The big stamp is from earlier this year, showing Ronald Reagan. The stamp on the left is the well known definitive stamp from 2003, showing the American Clock. The dog stamp, then, is from a set of 10 stamps issued last year, under the title 'Adopt a shelter pet'.

Istanbul, Turkey

A nice view of Istanbul, Turkey I received from the 'Choose a Country' RR a while ago. I have to say I really like this RR, people participating in it all seem so nice and I've received some lovely postcards through it. :)

I love it how blue this card is. I really wouldn't mind living somewhere where there would be a sea/lake nearby.. *sigh* Anyway. In the background you can see the famous Blue Mosque, and the building on the front is Leander's (or Maiden's) Tower. It sits on a small islet located at the southern entrance of Bosphorus strait 200 m off the coast of Üsküdar in Istanbul, Turkey.

Maiden's Tower was first built by the ancient Athenian general Alcibiades in 408 BC to control the movements of the Persian ships in the Bosphorus strait. Back then the tower was located between the ancient cities of Byzantion and Chrysopolis. The tower was later enlarged and rebuilt as a fortress by the Byzantine emperor Alexius Comnenus in 1110 AD, and was restored and slightly modified several times by the Ottoman Turks, most significantly in 1509 and 1763. The most recent facelift was made in 1998. Steel supports were added around the ancient tower as a precaution after the 17 August 1999 earthquake.

Used as a lighthouse for centuries, the interior of the tower has been transformed into a popular café and restaurant, with an excellent view of the former Roman, Byzantine and Ottoman capital.Private boats make trips to the tower several times a day.

There are many legends about the construction of the tower and its location. According to the most popular Turkish legend, a sultan had a much beloved daughter. One day, an oracle prophesied that she would be killed by a venomous snake on her 18th birthday. The sultan, in an effort to thwart his daughter's early demise by placing her away from land so as to keep her away from any snakes, had the tower built in the middle of the Bosphorus to protect his daughter until her 18th birthday. The princess was placed in the tower, where she was frequently visited only by her father.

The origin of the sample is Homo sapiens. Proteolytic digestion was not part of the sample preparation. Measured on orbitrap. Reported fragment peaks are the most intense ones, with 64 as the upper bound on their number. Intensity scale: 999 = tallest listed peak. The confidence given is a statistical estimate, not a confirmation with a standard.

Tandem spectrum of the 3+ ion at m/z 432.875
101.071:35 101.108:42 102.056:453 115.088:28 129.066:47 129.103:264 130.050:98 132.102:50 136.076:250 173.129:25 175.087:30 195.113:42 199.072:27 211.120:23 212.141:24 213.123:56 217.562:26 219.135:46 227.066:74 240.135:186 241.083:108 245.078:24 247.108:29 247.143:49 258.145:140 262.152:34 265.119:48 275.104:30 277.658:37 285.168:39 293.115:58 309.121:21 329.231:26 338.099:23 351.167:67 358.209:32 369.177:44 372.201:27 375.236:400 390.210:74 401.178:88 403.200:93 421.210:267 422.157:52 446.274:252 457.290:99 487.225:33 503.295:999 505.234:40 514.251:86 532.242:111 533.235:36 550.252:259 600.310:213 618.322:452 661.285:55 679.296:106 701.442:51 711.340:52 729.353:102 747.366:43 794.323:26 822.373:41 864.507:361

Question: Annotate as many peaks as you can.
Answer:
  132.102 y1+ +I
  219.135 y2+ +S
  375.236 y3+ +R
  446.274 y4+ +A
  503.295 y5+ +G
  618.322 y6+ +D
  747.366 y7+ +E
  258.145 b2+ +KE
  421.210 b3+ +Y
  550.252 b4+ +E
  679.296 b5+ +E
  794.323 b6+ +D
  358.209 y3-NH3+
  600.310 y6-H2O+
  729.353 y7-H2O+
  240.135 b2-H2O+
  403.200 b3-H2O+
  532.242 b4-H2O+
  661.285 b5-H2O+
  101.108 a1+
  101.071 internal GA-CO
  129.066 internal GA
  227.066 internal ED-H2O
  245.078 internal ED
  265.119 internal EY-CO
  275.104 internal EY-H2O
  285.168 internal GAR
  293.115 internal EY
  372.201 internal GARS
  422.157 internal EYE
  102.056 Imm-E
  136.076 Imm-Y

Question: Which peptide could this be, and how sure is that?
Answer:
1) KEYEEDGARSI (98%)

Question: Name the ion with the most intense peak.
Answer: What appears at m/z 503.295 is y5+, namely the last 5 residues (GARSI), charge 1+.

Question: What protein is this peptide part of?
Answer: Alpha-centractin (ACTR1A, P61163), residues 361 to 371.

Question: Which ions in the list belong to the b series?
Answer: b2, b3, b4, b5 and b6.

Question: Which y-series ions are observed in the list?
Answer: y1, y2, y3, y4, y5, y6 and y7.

On the 18th birthday of the princess, the sultan brought her a basket of exotic sumptuous fruits as a birthday gift, delighted that he was able to prevent the prophecy. Upon reaching into the basket, however, an asp that had been hiding among the fruit bit the young princess and she died in her father's arms, just as the oracle had predicted. Hence the name Maiden's Tower.

The stamp is very nice, too. I couldn't find any info about it, though, and I don't understand Turkish. :/

Venice, Italy

If everything had gone like it was supposed to, I wouldn't be updating this blog right now. I really wanted to go to my Aikido class after missing it last Thursday and there not being practice this Tuesday, but I got ill yesterday. :( Not sure if it's a flu but my head feels like a balloon and I feel so tired and achey. I didn't want to fall ill during a holiday!! Grrr. Anyway, I've spent lots of time in bed now, drinking tons of tea and mostly feeling very useless. I wanted to do something nice as well, however, so, hi blog! Here are a few random postcards I've received earlier this year.